In your understanding of fetuses as potential persons, Russ, is there then any non-arbitrary stage at which would you say a fetus becomes a person? Because you deem, it seems, the transition from non-person to person to have moral significance I think there would need to be a non-arbitrary stage to account for that morally significant transition. (Note: This is not like the transition from young-adult to adult, which might arbitrarily be stated as 21 or 23 or somewhere around there, for that involves nothing of morally significance to account for.) Doesn't it, though, seem odd to suggest that humans—or homo sapiens, assuming your use of the term—develop moral worth?

  16. Richard,

    If sentience is what confers moral worth (an argument I reject but will accept for the sake of argument and to avoid straying futher from the topic than I have) when does sentience occur and how do we recognize it? A 1 day old infant is not significantly more sentient than it was the day before. We know that a baby can survive being born severely premature, is it sentient?

    Even among animals sentience does not create the clear line you seem to believe. If all animals were mere "mechanisms" we wouldn't see different behaviours from animals of the same species. Personalities are especially notable in larger animals (dogs, horses, cats, deer) maybe not in insects but then I haven't studied them nearly as closely. So how do we determine sentience in a person or animal? How do we determine which creatures have "genuine interests" and which don't?

  17. Don, actually I agree with Russ' interpretation; P2 is meant to be an uncontroversial, "merely factual" claim. ("Homo sapien" denotes a biological kind. I don't know why you try to reinterpret this as "person or potential person". Hobbits are persons, but they ain't human.) The moral "oomph" comes from P1, the claim that all humans have (equal) moral worth.

  18. Will, that's a hard question. It seems clear that there *is* a principled distinction between entities with minds and entities which lack minds. (I can't make sense of the idea of a "borderline" almost-but-not-quite-conscious-mental-state. Either there is something it is like to be a creature, or there is not. One might feel "blurry". But that's a definite mental state of blurriness. If you sort-of feel something, then you are definitely feeling something.)

    But though such a line must exist, it's unlikely that we could ever identify it with any great precision. At least we can identify clear cases on either extreme. Brainless zygotes and embryos obviously don't have minds. Three year old children obviously do. Somewhere in between, the difference occurs. (In fact, there are two crucial steps: the first is to base sentience, the ability to feel pain, etc. The second is to personhood, with persisting personal identity. It's bad to *hurt* either, but only the latter is harmed by being *killed*. I've written more about this here.)

    Your last argument is bad because the "personality" we observe is merely behavioural traits/dispositions. We could program these into a robot. Behaviour is mere mechanism. (Compare the philosopher's "zombie world".) We infer mentality from complex behaviour, but this is a theoretical inference, not direct observation. (Of course, I do agree that those complex animals have minds.) But this is getting a bit off-topic...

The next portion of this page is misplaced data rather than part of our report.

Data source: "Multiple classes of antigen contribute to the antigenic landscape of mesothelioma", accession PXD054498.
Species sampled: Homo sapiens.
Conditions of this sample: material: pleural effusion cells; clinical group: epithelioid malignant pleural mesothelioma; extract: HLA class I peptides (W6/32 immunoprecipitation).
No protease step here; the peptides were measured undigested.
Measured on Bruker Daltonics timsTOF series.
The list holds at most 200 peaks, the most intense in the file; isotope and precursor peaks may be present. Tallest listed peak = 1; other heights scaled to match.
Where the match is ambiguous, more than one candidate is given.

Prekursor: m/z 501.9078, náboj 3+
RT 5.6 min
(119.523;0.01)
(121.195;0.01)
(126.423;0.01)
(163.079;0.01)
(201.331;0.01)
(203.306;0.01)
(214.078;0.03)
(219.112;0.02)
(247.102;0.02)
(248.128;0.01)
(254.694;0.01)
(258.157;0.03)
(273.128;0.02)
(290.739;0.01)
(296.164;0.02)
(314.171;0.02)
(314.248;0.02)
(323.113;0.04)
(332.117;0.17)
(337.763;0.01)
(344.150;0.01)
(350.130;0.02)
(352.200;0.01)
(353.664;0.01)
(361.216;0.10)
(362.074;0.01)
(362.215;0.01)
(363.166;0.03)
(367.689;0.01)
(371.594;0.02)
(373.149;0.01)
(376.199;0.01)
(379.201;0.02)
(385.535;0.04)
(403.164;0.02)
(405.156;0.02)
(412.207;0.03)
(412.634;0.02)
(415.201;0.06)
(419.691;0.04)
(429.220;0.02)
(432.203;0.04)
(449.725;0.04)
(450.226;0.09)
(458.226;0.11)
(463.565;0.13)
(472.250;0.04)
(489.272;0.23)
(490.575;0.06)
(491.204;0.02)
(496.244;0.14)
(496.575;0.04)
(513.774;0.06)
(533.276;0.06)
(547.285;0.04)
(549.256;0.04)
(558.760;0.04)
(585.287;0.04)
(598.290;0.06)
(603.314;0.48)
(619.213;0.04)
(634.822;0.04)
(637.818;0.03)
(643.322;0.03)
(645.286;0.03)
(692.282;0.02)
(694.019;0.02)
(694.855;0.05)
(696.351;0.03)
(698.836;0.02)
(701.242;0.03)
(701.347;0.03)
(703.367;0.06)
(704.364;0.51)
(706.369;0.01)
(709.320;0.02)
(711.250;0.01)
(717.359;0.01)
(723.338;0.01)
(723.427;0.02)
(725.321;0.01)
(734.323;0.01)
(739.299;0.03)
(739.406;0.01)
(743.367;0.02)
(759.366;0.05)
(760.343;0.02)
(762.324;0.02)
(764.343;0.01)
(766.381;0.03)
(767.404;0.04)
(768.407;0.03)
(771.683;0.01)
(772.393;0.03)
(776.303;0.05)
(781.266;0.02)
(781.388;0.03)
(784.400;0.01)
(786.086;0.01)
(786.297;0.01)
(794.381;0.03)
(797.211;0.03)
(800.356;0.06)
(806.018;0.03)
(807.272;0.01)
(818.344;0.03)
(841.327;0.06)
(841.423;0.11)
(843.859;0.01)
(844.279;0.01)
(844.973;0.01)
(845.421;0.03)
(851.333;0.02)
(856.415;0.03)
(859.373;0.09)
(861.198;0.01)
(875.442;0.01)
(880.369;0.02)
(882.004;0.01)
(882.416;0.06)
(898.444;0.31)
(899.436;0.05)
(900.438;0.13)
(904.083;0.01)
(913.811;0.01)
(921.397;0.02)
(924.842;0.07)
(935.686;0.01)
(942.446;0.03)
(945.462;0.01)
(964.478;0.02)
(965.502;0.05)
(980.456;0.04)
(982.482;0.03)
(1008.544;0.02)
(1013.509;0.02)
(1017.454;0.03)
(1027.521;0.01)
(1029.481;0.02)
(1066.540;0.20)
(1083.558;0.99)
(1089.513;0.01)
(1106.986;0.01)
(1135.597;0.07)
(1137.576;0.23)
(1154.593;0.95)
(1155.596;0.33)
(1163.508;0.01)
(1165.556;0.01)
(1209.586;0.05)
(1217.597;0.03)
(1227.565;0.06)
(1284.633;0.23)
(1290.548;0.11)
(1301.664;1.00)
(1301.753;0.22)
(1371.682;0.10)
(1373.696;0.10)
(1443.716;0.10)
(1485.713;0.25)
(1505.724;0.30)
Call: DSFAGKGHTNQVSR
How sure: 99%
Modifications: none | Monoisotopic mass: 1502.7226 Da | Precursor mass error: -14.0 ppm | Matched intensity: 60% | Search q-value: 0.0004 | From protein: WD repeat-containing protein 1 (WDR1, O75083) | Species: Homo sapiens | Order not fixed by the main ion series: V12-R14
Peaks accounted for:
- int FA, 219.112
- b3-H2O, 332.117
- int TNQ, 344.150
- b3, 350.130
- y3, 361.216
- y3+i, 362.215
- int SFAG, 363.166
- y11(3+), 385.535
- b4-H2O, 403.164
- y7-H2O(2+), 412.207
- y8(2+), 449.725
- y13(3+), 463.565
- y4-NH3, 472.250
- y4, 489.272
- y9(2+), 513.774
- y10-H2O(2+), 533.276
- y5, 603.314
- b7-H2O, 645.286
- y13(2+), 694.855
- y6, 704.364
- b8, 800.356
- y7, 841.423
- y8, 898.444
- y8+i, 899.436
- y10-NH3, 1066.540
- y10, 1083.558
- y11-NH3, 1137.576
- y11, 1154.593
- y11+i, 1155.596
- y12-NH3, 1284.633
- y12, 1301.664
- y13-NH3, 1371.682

19. Richard,

    While I can see why you choose sentience as your measure of value it appears to still be arbitrary - i.e. saying "sentience is what matters" is a statement of opinion. In fact sentience seems even more susceptible to your arguments than "life" is (no clear dividing line etc).

    > Your last argument is bad because the "personality" we observe is merely behavioral traits/dispositions.

    I wonder what basis you have for that assertion. Presumably not experience, and not induction (since the only similar example we KNOW about IS sentient).

    > We could program these into a robot.

    This is a pretty weak argument. Acting sentient is evidence that you are sentient (and evidence is all there ever is) – that its possible that in some convoluted example someone might not be is just irrelevant.

    I am 'sentient' I don’t know that you are - you could easily be a android or zombie - but presumably you accept it would be odd for me to just assume that you are a zombie because it is theoretically (in the loose sense of the word) possible. At least as long as I am pretty sure no one is busy programming humans to deceive me.

  20. Why does sentience matter? That is, why does anything have moral worth and how do we know that it is sentience which has this moral worth? Is it simply pragmatic (and is all morality simply pragmatism)?

    I agree that sentience is probably the best concept to base moral worth on, but am having a hard time articulating why.

  21. Ricardo, I did not mean to reinterpret your terminology. I apologize. I also acknowledge that I was incorrect to equate human with "person or potential person." That was a mental slip. I think, though, the argument as you have framed it complicates the discussion. Since the crux of the issue is whether or not a fetus is a person it would be best to have that supposition discussed. The argument as Russ has it (which you acknowledge as a correct formal presentation of your argument) doesn't mention person at all.

    You say the moral "oomph" comes from P1. I agree. Presumably, the reason you endorse P1 of Russ's formulation is that you believe the fetus to be a person. (Is this correct?) The reason, it seems, Russ rejects P1 is because he doesn't believe the fetus to be a person. Thus we have the crux of the issue: Is the fetus a person? However, with your argument (assuming Russ's formulation to be accurate) the crux of the issue (Is the fetus a person?) is left implicit rather than made explicit.